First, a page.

Source: (Page number unprinted), Chapter 2, Acing Your First Year of Law School ..., by Shana Connell Noyes, Henry S. Noyes
Delair v. McAdoo, Supreme Court of Pennsylvania, Nov 23 1936.
[Author:] KEPHART, Chief Justice.
... Any ordinary individual, whether a car owner or not, knows that when a tire is worn through to the fabric, its further use is dangerous and it should be removed. When worn through several plies, it is very dangerous for further use. All drivers must be held to a knowledge of these facts. An owner or operator cannot escape simply because he says he does not know. He must know. The hazard is too great to permit cars in this condition to be on the highway. It does not require opinion evidence to demonstrate that a trigger pulled on a loaded gun makes the gun a dangerous instrument when pointed at an individual, nor could one escape liability by saying he did not know it was dangerous. The use of a tire worn through to the fabric presents a similar situation. The rule must be rigid if millions are to drive these instrumentalities which in a fraction of a second may become instruments of destruction to life and property. There is no series of accidents more destructive or more terrifying in the use of automobiles than those which come from "blow-outs."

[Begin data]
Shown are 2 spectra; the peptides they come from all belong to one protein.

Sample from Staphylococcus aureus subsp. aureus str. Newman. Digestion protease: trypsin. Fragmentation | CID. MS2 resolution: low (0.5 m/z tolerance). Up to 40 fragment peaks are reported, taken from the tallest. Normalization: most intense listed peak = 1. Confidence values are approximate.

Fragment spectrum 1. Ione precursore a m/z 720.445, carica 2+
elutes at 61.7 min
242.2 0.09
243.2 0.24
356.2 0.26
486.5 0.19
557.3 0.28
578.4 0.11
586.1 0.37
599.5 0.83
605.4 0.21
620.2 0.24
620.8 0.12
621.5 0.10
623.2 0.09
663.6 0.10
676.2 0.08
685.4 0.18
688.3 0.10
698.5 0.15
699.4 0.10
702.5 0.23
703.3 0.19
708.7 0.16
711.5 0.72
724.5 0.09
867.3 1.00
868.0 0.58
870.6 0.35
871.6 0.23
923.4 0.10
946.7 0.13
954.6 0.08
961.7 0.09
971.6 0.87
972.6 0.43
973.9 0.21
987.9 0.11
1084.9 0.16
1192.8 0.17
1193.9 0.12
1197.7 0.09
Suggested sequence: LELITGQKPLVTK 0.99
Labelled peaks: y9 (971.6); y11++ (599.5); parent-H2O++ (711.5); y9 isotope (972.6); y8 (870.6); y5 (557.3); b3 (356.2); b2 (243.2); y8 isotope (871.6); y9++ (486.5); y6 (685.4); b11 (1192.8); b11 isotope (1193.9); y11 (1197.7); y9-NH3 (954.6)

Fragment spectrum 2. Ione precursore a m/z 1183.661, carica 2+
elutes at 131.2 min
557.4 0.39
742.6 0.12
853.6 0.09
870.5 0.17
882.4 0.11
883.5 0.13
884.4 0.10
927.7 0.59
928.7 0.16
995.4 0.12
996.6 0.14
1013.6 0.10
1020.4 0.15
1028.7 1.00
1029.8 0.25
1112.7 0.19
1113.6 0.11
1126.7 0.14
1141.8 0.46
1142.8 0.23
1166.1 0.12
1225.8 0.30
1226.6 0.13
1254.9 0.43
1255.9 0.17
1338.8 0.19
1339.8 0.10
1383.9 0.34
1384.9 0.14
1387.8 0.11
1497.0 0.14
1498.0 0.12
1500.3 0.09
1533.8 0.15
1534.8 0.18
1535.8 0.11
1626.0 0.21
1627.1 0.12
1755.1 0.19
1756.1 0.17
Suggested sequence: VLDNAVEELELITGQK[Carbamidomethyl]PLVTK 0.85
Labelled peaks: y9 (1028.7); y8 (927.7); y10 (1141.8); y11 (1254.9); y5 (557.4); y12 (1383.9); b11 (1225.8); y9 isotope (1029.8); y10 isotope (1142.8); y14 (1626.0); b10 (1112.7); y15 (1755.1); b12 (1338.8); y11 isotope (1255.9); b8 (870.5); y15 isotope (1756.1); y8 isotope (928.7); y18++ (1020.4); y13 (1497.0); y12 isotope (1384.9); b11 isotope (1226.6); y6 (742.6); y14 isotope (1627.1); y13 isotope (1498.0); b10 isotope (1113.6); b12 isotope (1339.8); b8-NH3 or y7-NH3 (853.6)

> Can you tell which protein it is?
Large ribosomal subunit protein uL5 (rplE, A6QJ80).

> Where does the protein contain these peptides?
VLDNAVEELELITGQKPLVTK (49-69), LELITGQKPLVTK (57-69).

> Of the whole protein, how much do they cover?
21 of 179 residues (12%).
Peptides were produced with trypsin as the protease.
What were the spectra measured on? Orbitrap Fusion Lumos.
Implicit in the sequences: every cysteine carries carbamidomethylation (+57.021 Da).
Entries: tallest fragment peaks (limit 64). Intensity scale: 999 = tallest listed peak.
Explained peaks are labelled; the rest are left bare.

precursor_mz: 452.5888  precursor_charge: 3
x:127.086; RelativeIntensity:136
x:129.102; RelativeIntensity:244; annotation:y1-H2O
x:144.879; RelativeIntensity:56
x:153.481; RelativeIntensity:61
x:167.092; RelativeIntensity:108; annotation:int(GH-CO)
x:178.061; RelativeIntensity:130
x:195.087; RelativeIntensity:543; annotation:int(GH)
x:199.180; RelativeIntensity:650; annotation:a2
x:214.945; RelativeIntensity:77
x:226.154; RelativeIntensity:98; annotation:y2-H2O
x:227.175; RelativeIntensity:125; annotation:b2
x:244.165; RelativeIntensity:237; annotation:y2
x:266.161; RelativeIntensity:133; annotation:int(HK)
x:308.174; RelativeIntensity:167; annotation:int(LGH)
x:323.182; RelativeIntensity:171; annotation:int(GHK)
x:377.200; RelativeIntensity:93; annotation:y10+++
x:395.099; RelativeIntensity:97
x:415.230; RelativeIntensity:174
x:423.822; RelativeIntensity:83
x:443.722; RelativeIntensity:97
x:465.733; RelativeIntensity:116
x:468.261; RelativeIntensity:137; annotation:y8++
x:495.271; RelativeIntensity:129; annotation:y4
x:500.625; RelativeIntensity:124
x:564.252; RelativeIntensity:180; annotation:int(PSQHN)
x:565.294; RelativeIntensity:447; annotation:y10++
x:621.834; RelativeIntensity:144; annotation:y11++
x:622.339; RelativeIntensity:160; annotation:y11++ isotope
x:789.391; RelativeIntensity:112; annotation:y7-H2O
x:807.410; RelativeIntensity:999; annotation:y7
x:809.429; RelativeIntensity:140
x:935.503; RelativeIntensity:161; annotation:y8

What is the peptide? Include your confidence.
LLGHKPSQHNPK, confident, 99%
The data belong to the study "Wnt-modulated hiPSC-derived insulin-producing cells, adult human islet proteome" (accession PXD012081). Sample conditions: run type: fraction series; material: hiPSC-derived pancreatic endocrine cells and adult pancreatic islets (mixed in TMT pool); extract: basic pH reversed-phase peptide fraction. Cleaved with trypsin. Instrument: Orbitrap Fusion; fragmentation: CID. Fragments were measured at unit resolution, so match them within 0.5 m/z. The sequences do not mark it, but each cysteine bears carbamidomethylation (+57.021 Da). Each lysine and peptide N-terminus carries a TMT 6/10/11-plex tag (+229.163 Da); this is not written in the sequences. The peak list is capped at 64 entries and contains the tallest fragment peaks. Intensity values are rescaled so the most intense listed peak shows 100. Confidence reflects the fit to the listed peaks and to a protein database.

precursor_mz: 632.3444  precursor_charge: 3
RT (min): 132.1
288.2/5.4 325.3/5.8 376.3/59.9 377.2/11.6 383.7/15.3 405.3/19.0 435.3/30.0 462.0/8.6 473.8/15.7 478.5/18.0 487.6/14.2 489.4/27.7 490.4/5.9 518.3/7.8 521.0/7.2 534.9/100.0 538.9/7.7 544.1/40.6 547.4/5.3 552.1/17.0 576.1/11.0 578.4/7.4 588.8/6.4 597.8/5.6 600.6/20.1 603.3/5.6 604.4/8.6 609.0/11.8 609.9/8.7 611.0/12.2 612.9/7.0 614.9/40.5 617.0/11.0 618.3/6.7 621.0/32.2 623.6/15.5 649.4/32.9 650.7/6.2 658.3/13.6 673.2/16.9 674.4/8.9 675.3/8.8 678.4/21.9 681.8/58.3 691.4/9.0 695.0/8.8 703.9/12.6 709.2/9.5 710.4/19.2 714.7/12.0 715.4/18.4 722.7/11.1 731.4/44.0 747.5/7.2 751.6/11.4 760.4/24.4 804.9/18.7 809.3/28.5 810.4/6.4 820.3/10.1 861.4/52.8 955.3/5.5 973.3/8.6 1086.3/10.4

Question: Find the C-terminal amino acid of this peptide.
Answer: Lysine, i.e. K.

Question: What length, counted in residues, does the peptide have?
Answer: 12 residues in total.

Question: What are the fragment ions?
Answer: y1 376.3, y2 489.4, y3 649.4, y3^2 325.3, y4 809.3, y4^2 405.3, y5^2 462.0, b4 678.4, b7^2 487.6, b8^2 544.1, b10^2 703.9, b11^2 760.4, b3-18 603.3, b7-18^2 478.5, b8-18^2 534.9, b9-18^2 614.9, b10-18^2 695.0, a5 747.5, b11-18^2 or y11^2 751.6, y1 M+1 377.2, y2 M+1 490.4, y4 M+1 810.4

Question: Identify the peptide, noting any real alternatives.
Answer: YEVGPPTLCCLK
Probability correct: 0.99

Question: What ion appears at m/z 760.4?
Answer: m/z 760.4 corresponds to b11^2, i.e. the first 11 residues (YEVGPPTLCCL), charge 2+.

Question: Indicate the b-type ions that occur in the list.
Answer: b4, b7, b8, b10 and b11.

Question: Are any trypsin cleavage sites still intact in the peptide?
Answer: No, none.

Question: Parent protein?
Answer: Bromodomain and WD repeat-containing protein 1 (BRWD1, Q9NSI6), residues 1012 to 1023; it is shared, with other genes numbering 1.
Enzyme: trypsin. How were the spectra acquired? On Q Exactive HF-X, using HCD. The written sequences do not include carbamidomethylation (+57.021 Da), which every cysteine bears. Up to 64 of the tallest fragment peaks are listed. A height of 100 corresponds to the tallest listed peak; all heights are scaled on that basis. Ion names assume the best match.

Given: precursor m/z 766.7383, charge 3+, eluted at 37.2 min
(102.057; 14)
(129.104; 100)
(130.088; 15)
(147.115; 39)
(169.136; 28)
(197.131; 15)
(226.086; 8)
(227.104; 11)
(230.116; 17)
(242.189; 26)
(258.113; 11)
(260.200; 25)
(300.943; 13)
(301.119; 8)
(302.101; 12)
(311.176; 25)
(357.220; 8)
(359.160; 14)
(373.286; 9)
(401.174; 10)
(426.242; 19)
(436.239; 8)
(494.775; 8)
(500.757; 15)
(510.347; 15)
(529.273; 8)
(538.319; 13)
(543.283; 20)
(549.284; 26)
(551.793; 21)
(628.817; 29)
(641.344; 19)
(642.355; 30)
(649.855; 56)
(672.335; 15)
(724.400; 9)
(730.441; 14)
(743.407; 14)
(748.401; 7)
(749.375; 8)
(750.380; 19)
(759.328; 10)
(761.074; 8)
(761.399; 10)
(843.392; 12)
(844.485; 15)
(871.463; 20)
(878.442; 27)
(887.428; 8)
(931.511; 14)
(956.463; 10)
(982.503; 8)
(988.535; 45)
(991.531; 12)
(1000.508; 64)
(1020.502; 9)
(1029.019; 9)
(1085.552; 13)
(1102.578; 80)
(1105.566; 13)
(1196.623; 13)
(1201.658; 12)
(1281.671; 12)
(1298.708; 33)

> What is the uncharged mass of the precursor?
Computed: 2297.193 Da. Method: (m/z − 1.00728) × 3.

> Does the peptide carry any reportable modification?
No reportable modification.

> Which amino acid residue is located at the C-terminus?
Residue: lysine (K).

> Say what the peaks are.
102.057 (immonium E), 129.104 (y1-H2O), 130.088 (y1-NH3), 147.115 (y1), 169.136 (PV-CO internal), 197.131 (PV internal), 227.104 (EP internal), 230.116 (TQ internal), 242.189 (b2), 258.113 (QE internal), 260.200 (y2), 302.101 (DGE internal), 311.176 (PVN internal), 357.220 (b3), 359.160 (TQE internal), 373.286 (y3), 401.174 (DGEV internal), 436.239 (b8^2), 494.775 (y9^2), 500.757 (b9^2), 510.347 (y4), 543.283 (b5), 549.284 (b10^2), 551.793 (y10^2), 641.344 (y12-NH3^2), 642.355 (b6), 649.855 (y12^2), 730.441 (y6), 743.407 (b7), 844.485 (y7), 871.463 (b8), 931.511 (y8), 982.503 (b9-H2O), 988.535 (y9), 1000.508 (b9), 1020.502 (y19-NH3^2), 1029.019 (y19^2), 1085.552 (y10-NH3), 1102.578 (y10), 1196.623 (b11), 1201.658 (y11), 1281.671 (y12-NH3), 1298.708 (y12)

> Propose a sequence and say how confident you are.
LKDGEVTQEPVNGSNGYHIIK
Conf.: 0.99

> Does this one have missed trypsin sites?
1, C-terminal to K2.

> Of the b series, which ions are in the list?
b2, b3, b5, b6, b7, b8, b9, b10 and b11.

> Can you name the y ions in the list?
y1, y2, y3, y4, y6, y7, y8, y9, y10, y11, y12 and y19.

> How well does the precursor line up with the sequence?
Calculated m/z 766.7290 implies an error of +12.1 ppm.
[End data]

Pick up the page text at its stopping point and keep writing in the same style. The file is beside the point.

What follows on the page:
Hereafter, I singularise the bold nouns above, because I ask about their differences in general.
1. What would change if I reversed instrumentality with instrument above?
2. What of using only instrumentality twice?
3. What of using only instrument twice?